Congestive Heart Failure Stages of Dying

Vilma Ruddock
Human heart illustration

Conditions that weaken heart muscle and its pumping action can cause congestive heart failure (CHF). If the diminished function of the heart worsens, the signs and symptoms of CHF become more severe. In the final stage, when the heart is no longer capable of pumping enough blood to the body, death follows.

The Stages of Congestive Heart Failure

According to MedlinePlus, when the heart cannot pump blood effectively, the blood backs up in areas of the body. This causes fluid congestion in various tissues and compartments in the body. There is no cure for CHF so, as the disease progresses, signs and symptoms get worse and other organs start to fail.

To grade the increasing severity of congestive heart failure, doctors use the New York Heart Association class I to IV or the American Heart Association/American College of Cardiology stages A to D.

Initial Stages of CHF

In the initial, mild stage A, there are underlying high-risk factors for CHF such as smoking or high blood pressure. However, the affected person has no symptoms or limitations at rest or with physical activity and there are no signs of CHF on evaluation by a doctor.

In stage B, the person develops mild symptoms of fatigue, shortness of breath, or heart palpitations with routine physical activity. There are minor signs of heart dysfunction on a doctor's evaluation. There might also be a mild, intermittent collection of fluid, known as edema, in the ankles and feet.

Moderate Stage of CHF

At Stage C, as the heart continues to fail, the person develops weakness and significant fatigue, shortness of breath or palpitations with the slightest physical exertion. She begins to limit activity because of these symptoms as she is only comfortable when resting. A doctor's evaluation and testing shows moderate signs of heart dysfunction,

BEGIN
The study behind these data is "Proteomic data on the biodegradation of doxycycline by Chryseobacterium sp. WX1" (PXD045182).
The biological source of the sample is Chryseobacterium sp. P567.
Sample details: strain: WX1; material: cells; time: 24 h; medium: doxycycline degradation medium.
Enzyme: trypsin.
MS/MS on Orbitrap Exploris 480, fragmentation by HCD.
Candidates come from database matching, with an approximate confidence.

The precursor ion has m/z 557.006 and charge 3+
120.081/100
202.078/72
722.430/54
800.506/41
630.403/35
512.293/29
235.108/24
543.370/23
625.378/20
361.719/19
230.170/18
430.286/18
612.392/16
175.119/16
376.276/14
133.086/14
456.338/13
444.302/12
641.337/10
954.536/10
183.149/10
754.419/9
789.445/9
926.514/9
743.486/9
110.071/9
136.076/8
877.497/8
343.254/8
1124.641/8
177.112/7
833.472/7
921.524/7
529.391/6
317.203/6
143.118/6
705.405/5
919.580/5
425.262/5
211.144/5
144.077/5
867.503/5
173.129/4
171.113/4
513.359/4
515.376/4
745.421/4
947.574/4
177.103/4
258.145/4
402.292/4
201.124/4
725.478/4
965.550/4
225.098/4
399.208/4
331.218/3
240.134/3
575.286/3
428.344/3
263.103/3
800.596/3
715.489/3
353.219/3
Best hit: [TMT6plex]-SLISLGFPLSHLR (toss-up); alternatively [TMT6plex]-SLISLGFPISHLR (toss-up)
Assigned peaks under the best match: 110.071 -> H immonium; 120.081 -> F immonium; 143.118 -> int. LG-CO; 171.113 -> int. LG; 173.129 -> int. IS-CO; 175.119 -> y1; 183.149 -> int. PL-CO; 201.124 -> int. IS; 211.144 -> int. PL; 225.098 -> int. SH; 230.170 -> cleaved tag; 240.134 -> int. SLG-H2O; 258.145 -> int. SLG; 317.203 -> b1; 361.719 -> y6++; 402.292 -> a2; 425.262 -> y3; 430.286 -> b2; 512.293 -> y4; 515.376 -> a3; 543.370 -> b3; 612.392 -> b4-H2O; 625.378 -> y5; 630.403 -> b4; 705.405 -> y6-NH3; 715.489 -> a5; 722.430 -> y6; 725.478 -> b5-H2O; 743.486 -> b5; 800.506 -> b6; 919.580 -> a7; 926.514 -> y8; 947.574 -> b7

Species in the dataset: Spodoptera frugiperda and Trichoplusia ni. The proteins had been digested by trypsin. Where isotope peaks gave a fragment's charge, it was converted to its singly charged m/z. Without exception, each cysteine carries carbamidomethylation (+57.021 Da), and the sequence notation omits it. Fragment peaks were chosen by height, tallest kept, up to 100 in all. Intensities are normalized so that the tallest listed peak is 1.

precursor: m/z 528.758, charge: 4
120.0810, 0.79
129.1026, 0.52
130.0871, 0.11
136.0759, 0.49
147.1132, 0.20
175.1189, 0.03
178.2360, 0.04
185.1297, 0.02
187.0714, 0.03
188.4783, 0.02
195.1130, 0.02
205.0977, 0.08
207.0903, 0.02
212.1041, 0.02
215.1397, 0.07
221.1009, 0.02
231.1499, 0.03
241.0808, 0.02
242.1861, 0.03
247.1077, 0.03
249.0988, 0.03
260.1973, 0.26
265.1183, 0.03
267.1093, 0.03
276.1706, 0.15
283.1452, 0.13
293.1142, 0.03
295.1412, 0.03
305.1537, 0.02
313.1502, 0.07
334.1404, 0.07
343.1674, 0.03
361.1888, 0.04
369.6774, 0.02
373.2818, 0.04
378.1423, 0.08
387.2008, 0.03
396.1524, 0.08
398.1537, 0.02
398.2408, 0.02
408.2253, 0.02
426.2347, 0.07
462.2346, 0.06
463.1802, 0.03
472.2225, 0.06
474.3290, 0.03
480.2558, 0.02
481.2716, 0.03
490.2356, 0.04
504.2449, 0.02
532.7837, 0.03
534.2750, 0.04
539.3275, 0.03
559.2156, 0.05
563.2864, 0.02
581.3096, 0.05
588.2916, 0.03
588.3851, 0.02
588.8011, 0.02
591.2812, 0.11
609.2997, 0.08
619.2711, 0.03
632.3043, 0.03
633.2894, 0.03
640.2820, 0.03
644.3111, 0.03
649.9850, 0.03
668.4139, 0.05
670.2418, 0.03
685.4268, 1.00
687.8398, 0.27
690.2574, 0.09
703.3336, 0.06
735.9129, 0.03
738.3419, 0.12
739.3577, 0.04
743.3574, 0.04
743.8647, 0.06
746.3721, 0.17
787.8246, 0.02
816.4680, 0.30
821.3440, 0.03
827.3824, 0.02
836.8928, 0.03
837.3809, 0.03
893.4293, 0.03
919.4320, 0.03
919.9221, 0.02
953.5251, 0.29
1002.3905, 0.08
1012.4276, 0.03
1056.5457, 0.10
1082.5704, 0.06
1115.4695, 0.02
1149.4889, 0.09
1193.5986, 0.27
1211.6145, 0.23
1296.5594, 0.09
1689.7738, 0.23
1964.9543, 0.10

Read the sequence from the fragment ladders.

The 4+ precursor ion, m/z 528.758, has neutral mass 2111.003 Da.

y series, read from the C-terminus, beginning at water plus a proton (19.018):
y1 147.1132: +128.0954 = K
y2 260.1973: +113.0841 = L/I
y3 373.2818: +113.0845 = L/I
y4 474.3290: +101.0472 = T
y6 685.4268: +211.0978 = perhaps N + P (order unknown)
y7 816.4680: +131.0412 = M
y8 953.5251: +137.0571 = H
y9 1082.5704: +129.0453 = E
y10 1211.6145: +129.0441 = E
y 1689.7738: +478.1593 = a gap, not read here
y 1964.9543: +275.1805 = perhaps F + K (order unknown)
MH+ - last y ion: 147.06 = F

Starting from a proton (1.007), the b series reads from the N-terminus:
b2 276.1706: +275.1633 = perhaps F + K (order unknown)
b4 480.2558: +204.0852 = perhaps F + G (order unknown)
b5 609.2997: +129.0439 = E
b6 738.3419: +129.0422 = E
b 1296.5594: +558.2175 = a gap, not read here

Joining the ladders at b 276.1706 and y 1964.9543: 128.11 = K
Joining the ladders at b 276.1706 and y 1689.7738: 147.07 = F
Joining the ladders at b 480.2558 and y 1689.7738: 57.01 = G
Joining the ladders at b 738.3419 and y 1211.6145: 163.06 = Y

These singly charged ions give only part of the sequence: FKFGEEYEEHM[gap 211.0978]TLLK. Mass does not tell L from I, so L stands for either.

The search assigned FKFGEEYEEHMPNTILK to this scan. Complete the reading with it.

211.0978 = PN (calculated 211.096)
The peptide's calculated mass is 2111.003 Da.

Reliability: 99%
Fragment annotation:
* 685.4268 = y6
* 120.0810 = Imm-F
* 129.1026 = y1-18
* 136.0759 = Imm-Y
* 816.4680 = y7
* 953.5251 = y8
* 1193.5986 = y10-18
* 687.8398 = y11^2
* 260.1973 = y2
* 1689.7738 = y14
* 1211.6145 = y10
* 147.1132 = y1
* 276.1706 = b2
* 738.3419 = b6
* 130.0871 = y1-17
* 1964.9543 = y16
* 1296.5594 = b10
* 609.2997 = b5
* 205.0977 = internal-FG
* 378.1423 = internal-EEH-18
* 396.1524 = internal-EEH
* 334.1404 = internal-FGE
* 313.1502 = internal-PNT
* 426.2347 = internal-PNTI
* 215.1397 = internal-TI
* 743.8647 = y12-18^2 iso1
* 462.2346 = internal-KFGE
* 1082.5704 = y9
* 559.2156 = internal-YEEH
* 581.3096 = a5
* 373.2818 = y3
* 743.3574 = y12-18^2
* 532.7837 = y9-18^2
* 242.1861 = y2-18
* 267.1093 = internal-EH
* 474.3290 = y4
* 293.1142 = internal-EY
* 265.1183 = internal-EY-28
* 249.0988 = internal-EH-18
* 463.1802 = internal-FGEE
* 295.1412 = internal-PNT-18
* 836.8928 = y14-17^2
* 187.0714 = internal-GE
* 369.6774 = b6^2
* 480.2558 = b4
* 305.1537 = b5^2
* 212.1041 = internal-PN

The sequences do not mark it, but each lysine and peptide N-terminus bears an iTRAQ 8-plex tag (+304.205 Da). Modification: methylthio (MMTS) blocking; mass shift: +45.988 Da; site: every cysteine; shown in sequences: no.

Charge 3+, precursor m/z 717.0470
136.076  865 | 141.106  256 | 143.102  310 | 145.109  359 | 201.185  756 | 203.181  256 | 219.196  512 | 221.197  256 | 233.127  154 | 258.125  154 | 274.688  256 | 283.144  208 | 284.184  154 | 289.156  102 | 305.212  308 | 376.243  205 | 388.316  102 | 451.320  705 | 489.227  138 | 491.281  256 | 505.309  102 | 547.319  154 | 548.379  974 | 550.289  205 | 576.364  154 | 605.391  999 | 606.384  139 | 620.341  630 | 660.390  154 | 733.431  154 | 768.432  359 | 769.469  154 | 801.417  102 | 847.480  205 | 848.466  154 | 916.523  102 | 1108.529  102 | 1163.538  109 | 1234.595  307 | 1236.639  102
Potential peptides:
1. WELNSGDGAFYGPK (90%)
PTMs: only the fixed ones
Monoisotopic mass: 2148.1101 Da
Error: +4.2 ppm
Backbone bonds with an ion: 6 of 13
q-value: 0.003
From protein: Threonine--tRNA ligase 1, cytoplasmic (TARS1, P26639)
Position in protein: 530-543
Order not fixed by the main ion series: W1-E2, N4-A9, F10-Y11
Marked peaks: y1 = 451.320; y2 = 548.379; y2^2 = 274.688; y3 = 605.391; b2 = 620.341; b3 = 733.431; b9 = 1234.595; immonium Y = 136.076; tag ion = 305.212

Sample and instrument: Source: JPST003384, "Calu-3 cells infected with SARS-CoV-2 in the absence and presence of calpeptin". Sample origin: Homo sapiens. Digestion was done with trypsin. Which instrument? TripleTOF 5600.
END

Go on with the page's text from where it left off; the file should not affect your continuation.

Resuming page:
Other possible symptoms might include more visible edema of the lower extremities and the hands might also swell as the fluid congestion in body tissues increases. Shoes and rings might be tighter. The pulse might become weaker because of the struggling heart.

Severe or End-Stage CHF

By stage D or advanced CHF, a person progresses toward death as her heart failure gets worse. Despite treatment, symptoms are severe even at rest and any physical activity makes them worse. At this stage, the function of the heart and lungs is severely compromised.

With increasing fluid congestion in end-stage CHF, more fluid builds up in several areas of the body and backs up into the lungs. On physical exam and testing, such as a chest X-ray, there are signs of severe lung and heart disease. The Mayo Clinic describes some of the following symptoms and signs:

  • The affected person can begin feeling anxious, restless, unable to sleep, and loses her appetite.
  • She has to keep her head elevated on pillows or sleep upright in a chair.
  • The person can become more and more confused and disoriented, exhausted and weak as death nears.
  • There is weakness, fatigue, and severe shortness of breath at rest, as well as increasingly shallow, difficult, labored breathing.